Christmas Cookies are up near the top of holiday traditions that can’t be skipped. You can forego the Christmas cards, hanging the lights outside, or going to the Nutcracker. But the cookies cannot be overlooked. You might bake only 3 or 4 types of those little sweet treats. You might even pick up a batch from the grocery store bakery. That’s okay. If you get out the flour and the sugar, chances are your choices include those your mama, grandma, or great-grandma baked in their kitchens all those years ago. Making my mom’s cookies keeps her memory a part of our family’s Christmas. And that’s important to me.
Christmas Cookies from Grandma’s Recipe Box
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The traditional Christmas cookies I remember Mom making most are her Gumdrop Cookies. She made them bite-sized with just gumdrops in each cookie. So good! Especially with a cup of hot coffee or a glass of cold milk. Here’s a photo of the copy she made for me. What a treasure!
I remember Mom using a bag of mixed gumdrops and all of them, except for the white and black ones! I use red and green ones. It saves a step or two. Her recipe calls for shredded coconut, and the fam here isn’t crazy about that ingredient.
Snowball Cookies are another delicious Christmas cookie memory. They are round balls of yummy pecans (or walnuts) baked and then rolled in powdered sugar. They looked like little snowballs but were packed with so much sweet flavor.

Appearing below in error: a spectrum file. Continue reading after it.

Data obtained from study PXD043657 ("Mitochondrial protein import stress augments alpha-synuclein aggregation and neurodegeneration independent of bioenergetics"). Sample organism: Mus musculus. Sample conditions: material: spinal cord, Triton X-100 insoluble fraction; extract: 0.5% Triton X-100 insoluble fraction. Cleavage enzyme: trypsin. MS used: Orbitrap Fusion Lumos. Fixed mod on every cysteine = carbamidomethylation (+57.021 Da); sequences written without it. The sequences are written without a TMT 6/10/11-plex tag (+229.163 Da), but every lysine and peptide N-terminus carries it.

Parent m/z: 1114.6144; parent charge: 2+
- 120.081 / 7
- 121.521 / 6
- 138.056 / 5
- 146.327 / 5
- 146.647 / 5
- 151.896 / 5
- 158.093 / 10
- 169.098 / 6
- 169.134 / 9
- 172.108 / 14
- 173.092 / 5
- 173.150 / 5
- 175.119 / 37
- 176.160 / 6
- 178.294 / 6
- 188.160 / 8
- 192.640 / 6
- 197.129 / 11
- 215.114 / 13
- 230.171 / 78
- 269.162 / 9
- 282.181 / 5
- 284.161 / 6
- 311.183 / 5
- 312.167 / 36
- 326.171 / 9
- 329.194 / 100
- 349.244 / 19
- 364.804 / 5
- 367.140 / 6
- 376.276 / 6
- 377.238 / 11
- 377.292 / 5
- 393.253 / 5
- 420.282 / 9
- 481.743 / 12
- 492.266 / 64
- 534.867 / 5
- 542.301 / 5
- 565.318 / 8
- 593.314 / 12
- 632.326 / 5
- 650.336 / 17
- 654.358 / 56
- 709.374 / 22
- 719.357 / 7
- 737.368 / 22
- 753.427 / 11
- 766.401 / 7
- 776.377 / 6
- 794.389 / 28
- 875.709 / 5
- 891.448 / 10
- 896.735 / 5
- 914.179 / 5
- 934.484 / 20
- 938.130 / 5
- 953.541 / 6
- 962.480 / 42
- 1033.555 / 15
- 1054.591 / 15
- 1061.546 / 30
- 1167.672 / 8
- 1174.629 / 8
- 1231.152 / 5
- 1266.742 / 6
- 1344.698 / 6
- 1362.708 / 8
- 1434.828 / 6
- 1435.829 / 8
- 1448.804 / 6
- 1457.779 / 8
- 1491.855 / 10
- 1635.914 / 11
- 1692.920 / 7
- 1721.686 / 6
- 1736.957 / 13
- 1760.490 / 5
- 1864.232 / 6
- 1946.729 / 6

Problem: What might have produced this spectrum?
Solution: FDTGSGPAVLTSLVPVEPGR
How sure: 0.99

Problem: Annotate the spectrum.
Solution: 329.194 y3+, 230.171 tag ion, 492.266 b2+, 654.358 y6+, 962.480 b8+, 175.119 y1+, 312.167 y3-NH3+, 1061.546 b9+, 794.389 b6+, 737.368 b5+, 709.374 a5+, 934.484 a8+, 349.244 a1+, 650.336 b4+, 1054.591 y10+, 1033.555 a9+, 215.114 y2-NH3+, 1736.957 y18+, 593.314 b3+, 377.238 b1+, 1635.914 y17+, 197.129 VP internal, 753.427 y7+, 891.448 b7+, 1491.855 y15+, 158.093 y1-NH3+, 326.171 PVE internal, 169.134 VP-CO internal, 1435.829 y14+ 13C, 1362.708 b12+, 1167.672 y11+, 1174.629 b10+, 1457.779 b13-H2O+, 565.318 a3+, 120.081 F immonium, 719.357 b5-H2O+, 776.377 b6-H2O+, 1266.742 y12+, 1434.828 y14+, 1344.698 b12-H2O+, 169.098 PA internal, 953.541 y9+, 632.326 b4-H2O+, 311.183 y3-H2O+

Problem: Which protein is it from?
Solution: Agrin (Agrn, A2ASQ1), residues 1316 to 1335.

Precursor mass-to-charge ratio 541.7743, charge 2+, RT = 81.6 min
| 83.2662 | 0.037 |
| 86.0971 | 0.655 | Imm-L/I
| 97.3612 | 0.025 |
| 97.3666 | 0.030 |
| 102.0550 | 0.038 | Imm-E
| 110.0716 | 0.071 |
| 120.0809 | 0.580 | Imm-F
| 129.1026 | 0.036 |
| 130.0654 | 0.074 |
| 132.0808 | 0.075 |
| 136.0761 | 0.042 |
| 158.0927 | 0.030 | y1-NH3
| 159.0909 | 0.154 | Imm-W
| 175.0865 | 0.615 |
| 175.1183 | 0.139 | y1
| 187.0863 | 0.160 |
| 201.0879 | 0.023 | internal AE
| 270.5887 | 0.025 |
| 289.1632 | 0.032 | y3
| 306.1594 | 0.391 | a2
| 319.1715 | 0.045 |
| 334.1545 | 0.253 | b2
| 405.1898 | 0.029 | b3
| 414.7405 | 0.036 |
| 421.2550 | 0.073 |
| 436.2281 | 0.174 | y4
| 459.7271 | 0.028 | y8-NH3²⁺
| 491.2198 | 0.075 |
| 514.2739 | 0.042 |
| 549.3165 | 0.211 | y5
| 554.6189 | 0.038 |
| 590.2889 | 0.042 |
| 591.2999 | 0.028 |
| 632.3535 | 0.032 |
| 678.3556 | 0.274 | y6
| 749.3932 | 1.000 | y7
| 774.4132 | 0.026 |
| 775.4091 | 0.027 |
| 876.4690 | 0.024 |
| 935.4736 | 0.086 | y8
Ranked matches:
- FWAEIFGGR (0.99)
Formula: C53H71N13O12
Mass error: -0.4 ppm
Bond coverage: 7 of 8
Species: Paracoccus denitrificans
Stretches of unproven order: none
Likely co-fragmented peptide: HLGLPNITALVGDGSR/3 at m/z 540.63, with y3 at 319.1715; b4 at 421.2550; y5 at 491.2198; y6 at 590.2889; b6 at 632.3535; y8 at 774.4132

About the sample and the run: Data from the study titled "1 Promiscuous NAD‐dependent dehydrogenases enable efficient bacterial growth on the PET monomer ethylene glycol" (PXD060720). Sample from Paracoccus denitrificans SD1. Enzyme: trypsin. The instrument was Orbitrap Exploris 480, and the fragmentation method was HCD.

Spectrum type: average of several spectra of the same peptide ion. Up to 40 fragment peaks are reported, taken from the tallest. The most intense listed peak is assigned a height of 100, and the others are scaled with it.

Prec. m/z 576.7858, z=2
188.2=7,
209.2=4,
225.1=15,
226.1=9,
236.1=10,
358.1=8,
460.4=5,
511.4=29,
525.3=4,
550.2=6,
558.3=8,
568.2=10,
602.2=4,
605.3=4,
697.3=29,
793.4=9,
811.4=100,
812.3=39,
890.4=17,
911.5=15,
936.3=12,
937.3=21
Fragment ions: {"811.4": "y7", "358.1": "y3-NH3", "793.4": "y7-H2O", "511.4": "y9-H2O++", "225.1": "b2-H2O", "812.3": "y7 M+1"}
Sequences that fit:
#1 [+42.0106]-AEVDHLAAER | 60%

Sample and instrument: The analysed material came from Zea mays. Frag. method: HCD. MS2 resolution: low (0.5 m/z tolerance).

I’ve been searching for the original family recipe and haven’t been successful, but have found this recipe that is VERY close to the one Mom used.
Swedish Cream Wafers are melt-in-your-mouth, rich, and filled with creamy frosting (some red and some green, of course!) Here’s Mom’s recipe for the cookies. I think her sister Martha shared the recipe with her. The left side of the card’s words are missing, but this is another well-known recipe treasure, so I can easily fill in the blanks. These are so good. So good.
Betty Crocker’s Top Vintage Picks
If there ever was a vintage name, it’s Betty Crocker! And the bakers there have been sharing regular emails with their top vintage Christmas cookie recipes. I chose three from Betty Crocker’s Playlist.
White Chocolate Haystacks are no-bake treats, chow mein noodles, peanuts, and white chocolate. Delish! Here’s the Betty Crocker recipe if you’d like to try them. Haystacks were probably near the manger when Jesus was born. 🥰
Next up is the Christmas Butter Cookie Cut-Outs, another star in the Christmas cookie line-up. You NEED a yummy sugar cookie recipe for all those cookies you’ll be decorating with the grandkids or kids! Here’s the recipe for this rich concoction. And look at those lovely decorated creations. We lean more toward the more colorful red and green cookies, which are very pretty.
Finally, I’m including Betty Crocker’s updated 16 Ridiculously Easy Christmas Cookies list. Some old favorites have been simplified to fit our busy lifestyles. I’m excited to try a few. I imagine they’ll be great for baking with kids too. Have fun! Betty took vintage and made it simple and quick.
Christmas Cookies to Give or Swap
There is a post on Quiet Hollow called 5 Best Christmas Cookie Exchange Ideas, and some Christmas cookies were suggested there (along with tips on hosting a cookie swap). Everything from the no-bake variety to store-bought treats. One idea was to do a chocolate-themed party, and only chocolate Christmas cookies could be shared. Probably my most fun suggestion was the Cookie Decorating Party. Guests would bring their sugary cookies, and the host would provide the icing for Christmas cookies. Of course, the point of a cookie exchange is that you leave with a variety of cookies (after bringing your favorites to share).